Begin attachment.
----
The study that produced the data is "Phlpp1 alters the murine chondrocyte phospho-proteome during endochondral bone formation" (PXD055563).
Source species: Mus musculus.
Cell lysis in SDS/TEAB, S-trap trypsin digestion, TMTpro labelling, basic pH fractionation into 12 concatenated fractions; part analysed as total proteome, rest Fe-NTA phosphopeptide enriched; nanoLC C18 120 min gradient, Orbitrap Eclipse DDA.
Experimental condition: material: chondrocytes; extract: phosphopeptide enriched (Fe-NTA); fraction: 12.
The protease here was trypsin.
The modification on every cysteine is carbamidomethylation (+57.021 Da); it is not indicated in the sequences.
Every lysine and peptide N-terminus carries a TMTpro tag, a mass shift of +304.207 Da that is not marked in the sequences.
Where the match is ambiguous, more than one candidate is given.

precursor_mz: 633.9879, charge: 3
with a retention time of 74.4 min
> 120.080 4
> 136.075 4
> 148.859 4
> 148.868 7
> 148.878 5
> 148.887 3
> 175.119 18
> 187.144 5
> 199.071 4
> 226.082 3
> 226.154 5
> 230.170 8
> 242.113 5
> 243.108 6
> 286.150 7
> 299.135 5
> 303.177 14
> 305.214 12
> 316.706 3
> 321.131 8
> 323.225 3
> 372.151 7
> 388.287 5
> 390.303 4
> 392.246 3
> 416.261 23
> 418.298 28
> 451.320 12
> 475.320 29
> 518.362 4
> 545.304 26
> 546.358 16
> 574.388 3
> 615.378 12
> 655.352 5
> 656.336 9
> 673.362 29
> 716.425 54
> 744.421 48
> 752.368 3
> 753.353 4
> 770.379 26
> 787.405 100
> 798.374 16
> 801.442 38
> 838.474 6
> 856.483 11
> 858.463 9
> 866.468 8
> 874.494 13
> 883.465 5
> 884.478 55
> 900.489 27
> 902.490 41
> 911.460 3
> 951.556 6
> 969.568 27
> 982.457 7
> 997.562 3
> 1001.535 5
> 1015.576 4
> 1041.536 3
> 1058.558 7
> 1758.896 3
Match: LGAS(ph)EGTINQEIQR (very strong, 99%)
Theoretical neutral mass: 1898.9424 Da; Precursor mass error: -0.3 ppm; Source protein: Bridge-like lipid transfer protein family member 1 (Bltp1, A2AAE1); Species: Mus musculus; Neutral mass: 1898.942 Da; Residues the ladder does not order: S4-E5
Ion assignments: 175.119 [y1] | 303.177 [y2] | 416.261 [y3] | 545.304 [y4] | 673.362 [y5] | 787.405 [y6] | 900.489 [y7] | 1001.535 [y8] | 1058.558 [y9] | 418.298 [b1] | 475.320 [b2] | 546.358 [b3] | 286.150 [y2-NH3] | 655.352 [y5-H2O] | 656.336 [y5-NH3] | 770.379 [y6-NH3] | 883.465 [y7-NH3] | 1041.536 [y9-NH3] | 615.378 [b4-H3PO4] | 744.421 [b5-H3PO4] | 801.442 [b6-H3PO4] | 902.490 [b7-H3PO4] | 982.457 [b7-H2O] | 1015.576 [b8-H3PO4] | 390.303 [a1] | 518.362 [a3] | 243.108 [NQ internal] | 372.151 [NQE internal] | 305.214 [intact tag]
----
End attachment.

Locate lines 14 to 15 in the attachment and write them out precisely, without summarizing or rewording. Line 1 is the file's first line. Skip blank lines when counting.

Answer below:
> 148.868 7
> 148.878 5